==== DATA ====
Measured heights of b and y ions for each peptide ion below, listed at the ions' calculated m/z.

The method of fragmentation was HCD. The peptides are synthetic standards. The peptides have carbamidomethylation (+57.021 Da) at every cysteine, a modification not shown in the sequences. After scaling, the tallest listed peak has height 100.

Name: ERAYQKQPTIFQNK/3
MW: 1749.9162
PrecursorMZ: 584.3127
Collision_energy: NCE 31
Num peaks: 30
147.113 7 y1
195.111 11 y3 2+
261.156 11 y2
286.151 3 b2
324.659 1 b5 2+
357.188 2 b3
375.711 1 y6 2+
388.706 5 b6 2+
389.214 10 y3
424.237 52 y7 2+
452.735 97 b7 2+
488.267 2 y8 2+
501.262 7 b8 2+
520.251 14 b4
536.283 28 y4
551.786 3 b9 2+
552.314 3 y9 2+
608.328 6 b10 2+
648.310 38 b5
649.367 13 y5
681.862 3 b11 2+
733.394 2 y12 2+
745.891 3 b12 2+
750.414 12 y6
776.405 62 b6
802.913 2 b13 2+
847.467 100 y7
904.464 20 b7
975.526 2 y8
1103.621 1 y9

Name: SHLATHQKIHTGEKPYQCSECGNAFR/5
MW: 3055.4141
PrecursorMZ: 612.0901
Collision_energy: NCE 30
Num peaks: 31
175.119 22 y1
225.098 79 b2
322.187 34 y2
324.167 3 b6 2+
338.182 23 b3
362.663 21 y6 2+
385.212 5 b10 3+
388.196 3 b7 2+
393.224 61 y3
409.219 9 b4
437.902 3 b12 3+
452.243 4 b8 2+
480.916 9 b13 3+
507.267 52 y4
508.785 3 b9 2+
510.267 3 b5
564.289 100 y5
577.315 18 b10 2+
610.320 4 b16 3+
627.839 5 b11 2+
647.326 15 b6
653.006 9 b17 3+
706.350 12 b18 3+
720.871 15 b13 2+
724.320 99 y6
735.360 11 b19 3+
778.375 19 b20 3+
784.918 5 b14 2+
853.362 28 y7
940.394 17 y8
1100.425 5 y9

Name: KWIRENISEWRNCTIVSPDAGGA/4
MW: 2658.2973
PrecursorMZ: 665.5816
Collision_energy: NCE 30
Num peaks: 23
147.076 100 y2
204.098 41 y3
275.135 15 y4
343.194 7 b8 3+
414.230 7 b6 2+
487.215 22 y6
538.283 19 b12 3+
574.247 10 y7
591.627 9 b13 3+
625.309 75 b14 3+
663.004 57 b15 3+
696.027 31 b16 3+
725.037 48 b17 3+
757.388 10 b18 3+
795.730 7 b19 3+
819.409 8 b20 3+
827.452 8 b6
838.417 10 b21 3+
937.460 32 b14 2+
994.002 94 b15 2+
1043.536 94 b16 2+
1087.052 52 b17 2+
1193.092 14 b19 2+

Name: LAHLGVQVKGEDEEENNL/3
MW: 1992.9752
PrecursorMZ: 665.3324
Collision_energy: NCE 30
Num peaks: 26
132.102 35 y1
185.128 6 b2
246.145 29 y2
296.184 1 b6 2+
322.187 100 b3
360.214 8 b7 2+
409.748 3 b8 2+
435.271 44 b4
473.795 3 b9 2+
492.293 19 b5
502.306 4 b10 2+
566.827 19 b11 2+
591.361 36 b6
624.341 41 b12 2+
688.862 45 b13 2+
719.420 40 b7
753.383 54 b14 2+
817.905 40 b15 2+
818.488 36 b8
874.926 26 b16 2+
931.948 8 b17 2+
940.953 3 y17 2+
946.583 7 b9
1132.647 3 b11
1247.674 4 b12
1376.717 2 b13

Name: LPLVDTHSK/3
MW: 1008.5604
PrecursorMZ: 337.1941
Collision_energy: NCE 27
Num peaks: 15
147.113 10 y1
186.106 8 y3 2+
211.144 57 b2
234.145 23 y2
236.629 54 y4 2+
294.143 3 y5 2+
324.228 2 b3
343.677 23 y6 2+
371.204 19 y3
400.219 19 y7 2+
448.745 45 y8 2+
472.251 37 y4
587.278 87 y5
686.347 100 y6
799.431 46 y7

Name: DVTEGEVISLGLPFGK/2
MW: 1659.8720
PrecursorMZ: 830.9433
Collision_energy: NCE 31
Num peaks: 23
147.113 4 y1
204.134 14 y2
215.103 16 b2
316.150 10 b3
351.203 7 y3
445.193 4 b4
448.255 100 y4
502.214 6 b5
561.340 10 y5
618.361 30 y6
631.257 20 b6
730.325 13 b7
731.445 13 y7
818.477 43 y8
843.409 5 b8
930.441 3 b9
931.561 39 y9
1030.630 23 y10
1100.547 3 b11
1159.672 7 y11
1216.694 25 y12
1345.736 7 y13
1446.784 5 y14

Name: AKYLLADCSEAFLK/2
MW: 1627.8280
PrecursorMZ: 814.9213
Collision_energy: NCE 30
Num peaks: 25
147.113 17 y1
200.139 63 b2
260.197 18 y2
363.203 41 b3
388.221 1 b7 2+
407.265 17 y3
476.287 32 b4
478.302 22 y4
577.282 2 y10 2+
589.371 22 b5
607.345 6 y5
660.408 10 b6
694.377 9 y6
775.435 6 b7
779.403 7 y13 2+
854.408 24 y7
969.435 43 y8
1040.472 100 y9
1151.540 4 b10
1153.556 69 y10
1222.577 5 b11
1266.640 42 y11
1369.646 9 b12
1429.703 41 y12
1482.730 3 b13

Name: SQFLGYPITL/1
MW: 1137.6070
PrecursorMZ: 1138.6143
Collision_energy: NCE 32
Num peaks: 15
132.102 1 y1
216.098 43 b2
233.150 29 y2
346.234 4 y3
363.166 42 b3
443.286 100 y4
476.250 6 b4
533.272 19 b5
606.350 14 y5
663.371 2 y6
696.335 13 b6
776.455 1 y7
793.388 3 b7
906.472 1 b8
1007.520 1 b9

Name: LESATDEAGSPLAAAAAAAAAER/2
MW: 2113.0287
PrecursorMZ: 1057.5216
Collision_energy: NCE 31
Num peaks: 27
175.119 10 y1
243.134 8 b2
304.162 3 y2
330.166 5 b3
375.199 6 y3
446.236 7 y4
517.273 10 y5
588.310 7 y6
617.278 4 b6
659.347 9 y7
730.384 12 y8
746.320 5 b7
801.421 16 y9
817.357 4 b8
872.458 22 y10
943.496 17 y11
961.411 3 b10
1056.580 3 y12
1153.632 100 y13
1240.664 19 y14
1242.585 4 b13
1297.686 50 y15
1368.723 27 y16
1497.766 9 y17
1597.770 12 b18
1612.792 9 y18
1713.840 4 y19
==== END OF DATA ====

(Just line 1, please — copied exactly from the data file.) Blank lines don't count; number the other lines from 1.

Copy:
Measured heights of b and y ions for each peptide ion below, listed at the ions' calculated m/z.